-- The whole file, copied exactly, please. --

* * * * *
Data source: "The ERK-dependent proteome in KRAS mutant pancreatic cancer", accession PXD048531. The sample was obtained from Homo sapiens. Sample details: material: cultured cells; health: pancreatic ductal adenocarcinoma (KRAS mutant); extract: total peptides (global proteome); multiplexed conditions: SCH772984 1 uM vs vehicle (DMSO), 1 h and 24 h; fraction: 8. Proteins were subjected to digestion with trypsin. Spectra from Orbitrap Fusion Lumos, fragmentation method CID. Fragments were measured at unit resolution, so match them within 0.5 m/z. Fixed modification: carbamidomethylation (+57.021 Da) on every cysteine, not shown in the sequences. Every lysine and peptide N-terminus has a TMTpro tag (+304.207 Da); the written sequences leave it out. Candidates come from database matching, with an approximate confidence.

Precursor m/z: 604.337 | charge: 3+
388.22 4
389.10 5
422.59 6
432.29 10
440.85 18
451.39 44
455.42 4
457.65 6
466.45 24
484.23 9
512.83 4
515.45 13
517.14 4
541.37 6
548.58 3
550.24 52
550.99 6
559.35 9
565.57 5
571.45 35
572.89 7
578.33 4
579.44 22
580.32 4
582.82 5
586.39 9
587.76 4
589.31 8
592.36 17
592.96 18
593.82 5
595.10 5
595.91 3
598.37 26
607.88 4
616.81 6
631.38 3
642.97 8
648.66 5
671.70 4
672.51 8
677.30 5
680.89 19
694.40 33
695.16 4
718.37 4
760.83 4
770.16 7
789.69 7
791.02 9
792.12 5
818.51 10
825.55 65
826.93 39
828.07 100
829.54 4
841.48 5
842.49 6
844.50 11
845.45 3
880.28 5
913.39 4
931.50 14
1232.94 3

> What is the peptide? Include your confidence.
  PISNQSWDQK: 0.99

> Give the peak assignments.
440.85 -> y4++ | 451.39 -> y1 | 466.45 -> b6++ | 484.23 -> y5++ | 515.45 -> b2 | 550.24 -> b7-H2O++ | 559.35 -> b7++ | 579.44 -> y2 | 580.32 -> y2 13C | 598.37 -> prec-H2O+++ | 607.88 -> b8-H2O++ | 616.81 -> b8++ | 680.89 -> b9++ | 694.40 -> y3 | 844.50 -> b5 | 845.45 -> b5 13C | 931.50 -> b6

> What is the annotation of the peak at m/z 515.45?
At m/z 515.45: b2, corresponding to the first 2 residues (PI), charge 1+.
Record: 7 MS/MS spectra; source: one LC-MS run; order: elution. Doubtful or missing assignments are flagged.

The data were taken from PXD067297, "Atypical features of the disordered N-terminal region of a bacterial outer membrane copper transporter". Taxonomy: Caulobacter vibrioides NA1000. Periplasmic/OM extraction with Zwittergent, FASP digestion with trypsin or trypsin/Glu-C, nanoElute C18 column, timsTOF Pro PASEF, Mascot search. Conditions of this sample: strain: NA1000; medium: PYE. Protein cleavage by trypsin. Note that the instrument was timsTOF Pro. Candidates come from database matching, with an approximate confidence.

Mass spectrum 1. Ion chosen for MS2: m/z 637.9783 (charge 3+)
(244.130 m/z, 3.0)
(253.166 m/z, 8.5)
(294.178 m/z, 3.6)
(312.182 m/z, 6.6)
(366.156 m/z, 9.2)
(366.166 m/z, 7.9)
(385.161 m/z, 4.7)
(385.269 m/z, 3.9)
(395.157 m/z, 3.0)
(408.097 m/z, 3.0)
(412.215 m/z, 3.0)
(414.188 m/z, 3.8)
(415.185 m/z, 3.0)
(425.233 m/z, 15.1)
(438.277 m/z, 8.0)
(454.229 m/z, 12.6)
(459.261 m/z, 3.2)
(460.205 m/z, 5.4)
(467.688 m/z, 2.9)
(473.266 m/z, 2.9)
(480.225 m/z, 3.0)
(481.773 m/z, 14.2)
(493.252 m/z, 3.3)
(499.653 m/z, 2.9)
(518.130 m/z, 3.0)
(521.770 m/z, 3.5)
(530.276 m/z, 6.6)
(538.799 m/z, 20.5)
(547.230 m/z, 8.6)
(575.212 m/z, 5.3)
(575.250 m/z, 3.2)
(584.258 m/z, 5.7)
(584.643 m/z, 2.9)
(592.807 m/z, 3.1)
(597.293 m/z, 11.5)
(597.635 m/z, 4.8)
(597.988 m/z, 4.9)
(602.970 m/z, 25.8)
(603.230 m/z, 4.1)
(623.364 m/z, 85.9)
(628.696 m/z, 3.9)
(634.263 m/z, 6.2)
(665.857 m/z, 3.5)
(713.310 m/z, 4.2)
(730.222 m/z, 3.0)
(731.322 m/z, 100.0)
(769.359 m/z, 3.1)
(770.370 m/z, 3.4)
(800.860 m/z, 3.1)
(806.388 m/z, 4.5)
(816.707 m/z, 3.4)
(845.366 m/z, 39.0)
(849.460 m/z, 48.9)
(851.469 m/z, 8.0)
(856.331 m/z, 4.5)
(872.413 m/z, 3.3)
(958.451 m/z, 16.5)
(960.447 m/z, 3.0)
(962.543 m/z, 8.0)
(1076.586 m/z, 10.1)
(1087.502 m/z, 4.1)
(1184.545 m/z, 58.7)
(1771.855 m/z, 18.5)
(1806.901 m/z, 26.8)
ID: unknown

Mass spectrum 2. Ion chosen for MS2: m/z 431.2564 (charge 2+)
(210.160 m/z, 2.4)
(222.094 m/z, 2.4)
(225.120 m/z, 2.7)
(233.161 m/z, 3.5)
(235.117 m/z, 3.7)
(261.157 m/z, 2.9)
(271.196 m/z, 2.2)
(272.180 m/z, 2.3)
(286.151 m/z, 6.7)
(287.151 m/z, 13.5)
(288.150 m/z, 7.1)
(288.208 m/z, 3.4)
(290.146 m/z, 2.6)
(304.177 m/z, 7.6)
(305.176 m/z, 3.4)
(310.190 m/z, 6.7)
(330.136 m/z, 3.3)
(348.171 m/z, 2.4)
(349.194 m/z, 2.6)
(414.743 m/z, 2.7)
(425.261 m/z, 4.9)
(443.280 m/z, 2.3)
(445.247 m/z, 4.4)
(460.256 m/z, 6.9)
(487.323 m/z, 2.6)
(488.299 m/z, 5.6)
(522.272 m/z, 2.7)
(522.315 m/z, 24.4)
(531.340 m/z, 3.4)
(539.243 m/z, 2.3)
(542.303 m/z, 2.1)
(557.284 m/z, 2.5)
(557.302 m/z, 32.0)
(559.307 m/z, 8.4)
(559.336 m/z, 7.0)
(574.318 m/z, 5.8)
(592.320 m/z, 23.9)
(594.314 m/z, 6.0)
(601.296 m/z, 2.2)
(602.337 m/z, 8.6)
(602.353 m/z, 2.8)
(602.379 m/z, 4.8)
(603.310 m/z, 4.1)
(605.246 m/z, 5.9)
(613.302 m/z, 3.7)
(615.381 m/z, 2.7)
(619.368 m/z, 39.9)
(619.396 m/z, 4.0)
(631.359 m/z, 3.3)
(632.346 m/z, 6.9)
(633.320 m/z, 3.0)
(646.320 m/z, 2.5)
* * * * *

Data source: "The ERK-dependent proteome in KRAS mutant pancreatic cancer", accession PXD048531. The sample was obtained from Homo sapiens. Sample details: material: cultured cells; health: pancreatic ductal adenocarcinoma (KRAS mutant); extract: total peptides (global proteome); multiplexed conditions: SCH772984 1 uM vs vehicle (DMSO), 1 h and 24 h; fraction: 8. Proteins were subjected to digestion with trypsin. Spectra from Orbitrap Fusion Lumos, fragmentation method CID. Fragments were measured at unit resolution, so match them within 0.5 m/z. Fixed modification: carbamidomethylation (+57.021 Da) on every cysteine, not shown in the sequences. Every lysine and peptide N-terminus has a TMTpro tag (+304.207 Da); the written sequences leave it out. Candidates come from database matching, with an approximate confidence.

Precursor m/z: 604.337 | charge: 3+
388.22 4
389.10 5
422.59 6
432.29 10
440.85 18
451.39 44
455.42 4
457.65 6
466.45 24
484.23 9
512.83 4
515.45 13
517.14 4
541.37 6
548.58 3
550.24 52
550.99 6
559.35 9
565.57 5
571.45 35
572.89 7
578.33 4
579.44 22
580.32 4
582.82 5
586.39 9
587.76 4
589.31 8
592.36 17
592.96 18
593.82 5
595.10 5
595.91 3
598.37 26
607.88 4
616.81 6
631.38 3
642.97 8
648.66 5
671.70 4
672.51 8
677.30 5
680.89 19
694.40 33
695.16 4
718.37 4
760.83 4
770.16 7
789.69 7
791.02 9
792.12 5
818.51 10
825.55 65
826.93 39
828.07 100
829.54 4
841.48 5
842.49 6
844.50 11
845.45 3
880.28 5
913.39 4
931.50 14
1232.94 3

> What is the peptide? Include your confidence.
  PISNQSWDQK: 0.99

> Give the peak assignments.
440.85 -> y4++ | 451.39 -> y1 | 466.45 -> b6++ | 484.23 -> y5++ | 515.45 -> b2 | 550.24 -> b7-H2O++ | 559.35 -> b7++ | 579.44 -> y2 | 580.32 -> y2 13C | 598.37 -> prec-H2O+++ | 607.88 -> b8-H2O++ | 616.81 -> b8++ | 680.89 -> b9++ | 694.40 -> y3 | 844.50 -> b5 | 845.45 -> b5 13C | 931.50 -> b6

> What is the annotation of the peak at m/z 515.45?
At m/z 515.45: b2, corresponding to the first 2 residues (PI), charge 1+.
Record: 7 MS/MS spectra; source: one LC-MS run; order: elution. Doubtful or missing assignments are flagged.

The data were taken from PXD067297, "Atypical features of the disordered N-terminal region of a bacterial outer membrane copper transporter". Taxonomy: Caulobacter vibrioides NA1000. Periplasmic/OM extraction with Zwittergent, FASP digestion with trypsin or trypsin/Glu-C, nanoElute C18 column, timsTOF Pro PASEF, Mascot search. Conditions of this sample: strain: NA1000; medium: PYE. Protein cleavage by trypsin. Note that the instrument was timsTOF Pro. Candidates come from database matching, with an approximate confidence.

Mass spectrum 1. Ion chosen for MS2: m/z 637.9783 (charge 3+)
(244.130 m/z, 3.0)
(253.166 m/z, 8.5)
(294.178 m/z, 3.6)
(312.182 m/z, 6.6)
(366.156 m/z, 9.2)
(366.166 m/z, 7.9)
(385.161 m/z, 4.7)
(385.269 m/z, 3.9)
(395.157 m/z, 3.0)
(408.097 m/z, 3.0)
(412.215 m/z, 3.0)
(414.188 m/z, 3.8)
(415.185 m/z, 3.0)
(425.233 m/z, 15.1)
(438.277 m/z, 8.0)
(454.229 m/z, 12.6)
(459.261 m/z, 3.2)
(460.205 m/z, 5.4)
(467.688 m/z, 2.9)
(473.266 m/z, 2.9)
(480.225 m/z, 3.0)
(481.773 m/z, 14.2)
(493.252 m/z, 3.3)
(499.653 m/z, 2.9)
(518.130 m/z, 3.0)
(521.770 m/z, 3.5)
(530.276 m/z, 6.6)
(538.799 m/z, 20.5)
(547.230 m/z, 8.6)
(575.212 m/z, 5.3)
(575.250 m/z, 3.2)
(584.258 m/z, 5.7)
(584.643 m/z, 2.9)
(592.807 m/z, 3.1)
(597.293 m/z, 11.5)
(597.635 m/z, 4.8)
(597.988 m/z, 4.9)
(602.970 m/z, 25.8)
(603.230 m/z, 4.1)
(623.364 m/z, 85.9)
(628.696 m/z, 3.9)
(634.263 m/z, 6.2)
(665.857 m/z, 3.5)
(713.310 m/z, 4.2)
(730.222 m/z, 3.0)
(731.322 m/z, 100.0)
(769.359 m/z, 3.1)
(770.370 m/z, 3.4)
(800.860 m/z, 3.1)
(806.388 m/z, 4.5)
(816.707 m/z, 3.4)
(845.366 m/z, 39.0)
(849.460 m/z, 48.9)
(851.469 m/z, 8.0)
(856.331 m/z, 4.5)
(872.413 m/z, 3.3)
(958.451 m/z, 16.5)
(960.447 m/z, 3.0)
(962.543 m/z, 8.0)
(1076.586 m/z, 10.1)
(1087.502 m/z, 4.1)
(1184.545 m/z, 58.7)
(1771.855 m/z, 18.5)
(1806.901 m/z, 26.8)
ID: unknown

Mass spectrum 2. Ion chosen for MS2: m/z 431.2564 (charge 2+)
(210.160 m/z, 2.4)
(222.094 m/z, 2.4)
(225.120 m/z, 2.7)
(233.161 m/z, 3.5)
(235.117 m/z, 3.7)
(261.157 m/z, 2.9)
(271.196 m/z, 2.2)
(272.180 m/z, 2.3)
(286.151 m/z, 6.7)
(287.151 m/z, 13.5)
(288.150 m/z, 7.1)
(288.208 m/z, 3.4)
(290.146 m/z, 2.6)
(304.177 m/z, 7.6)
(305.176 m/z, 3.4)
(310.190 m/z, 6.7)
(330.136 m/z, 3.3)
(348.171 m/z, 2.4)
(349.194 m/z, 2.6)
(414.743 m/z, 2.7)
(425.261 m/z, 4.9)
(443.280 m/z, 2.3)
(445.247 m/z, 4.4)
(460.256 m/z, 6.9)
(487.323 m/z, 2.6)
(488.299 m/z, 5.6)
(522.272 m/z, 2.7)
(522.315 m/z, 24.4)
(531.340 m/z, 3.4)
(539.243 m/z, 2.3)
(542.303 m/z, 2.1)
(557.284 m/z, 2.5)
(557.302 m/z, 32.0)
(559.307 m/z, 8.4)
(559.336 m/z, 7.0)
(574.318 m/z, 5.8)
(592.320 m/z, 23.9)
(594.314 m/z, 6.0)
(601.296 m/z, 2.2)
(602.337 m/z, 8.6)
(602.353 m/z, 2.8)
(602.379 m/z, 4.8)
(603.310 m/z, 4.1)
(605.246 m/z, 5.9)
(613.302 m/z, 3.7)
(615.381 m/z, 2.7)
(619.368 m/z, 39.9)
(619.396 m/z, 4.0)
(631.359 m/z, 3.3)
(632.346 m/z, 6.9)
(633.320 m/z, 3.0)
(646.320 m/z, 2.5)